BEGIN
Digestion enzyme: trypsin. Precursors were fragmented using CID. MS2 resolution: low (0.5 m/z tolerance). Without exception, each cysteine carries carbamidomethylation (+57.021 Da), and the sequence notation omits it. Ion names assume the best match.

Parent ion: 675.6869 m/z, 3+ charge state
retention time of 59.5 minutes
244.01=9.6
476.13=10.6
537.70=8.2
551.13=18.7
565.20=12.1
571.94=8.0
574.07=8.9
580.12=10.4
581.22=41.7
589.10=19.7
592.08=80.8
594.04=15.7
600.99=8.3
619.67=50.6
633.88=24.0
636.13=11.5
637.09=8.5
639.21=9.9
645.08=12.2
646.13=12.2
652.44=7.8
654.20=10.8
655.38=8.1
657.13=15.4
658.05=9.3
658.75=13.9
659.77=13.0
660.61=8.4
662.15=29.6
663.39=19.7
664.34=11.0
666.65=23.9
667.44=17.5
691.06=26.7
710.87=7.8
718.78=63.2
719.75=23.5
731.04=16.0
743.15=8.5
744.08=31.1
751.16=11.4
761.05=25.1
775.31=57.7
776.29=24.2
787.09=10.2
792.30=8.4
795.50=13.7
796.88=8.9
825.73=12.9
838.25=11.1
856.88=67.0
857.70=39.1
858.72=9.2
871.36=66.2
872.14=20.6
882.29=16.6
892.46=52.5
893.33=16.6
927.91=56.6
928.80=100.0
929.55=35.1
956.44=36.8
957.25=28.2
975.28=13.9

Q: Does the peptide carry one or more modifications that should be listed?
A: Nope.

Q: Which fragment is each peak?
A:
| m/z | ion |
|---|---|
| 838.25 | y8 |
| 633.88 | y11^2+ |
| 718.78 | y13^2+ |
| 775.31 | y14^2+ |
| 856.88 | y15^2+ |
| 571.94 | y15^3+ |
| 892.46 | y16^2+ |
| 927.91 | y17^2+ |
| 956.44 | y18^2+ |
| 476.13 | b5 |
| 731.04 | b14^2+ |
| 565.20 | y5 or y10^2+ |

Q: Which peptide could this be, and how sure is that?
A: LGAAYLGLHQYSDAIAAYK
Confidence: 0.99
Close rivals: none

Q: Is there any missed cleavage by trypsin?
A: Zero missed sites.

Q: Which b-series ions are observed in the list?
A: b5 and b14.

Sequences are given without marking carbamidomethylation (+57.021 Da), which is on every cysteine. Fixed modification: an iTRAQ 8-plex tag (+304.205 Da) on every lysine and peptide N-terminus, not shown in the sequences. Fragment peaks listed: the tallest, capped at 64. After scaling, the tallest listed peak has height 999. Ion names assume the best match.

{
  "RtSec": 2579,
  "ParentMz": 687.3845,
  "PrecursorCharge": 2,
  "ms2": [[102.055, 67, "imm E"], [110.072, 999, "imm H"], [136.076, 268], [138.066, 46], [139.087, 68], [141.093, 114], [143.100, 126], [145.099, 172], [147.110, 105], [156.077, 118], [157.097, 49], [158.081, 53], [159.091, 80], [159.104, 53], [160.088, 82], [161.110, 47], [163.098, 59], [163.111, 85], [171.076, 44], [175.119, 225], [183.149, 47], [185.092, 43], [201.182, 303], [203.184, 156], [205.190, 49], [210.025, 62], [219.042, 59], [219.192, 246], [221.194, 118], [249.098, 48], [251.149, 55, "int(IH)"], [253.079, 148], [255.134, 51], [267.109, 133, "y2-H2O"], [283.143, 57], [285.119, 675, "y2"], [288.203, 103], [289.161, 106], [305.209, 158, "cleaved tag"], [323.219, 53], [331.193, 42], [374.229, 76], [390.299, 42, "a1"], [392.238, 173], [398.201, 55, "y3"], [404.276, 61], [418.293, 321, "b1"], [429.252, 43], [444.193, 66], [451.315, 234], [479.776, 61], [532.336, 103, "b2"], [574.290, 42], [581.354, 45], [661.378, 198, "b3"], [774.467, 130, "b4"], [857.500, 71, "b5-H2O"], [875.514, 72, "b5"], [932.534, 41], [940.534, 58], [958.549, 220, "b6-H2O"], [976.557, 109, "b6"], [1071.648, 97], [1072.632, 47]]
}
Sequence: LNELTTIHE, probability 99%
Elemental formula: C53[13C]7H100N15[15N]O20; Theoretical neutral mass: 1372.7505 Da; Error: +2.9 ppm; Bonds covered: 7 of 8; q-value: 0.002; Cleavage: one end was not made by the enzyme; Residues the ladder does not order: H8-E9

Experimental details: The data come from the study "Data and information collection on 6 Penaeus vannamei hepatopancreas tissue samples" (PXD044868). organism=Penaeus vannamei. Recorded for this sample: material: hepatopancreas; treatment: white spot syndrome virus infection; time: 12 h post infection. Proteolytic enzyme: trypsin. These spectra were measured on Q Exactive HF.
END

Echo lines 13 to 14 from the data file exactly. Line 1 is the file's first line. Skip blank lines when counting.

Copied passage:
589.10=19.7
592.08=80.8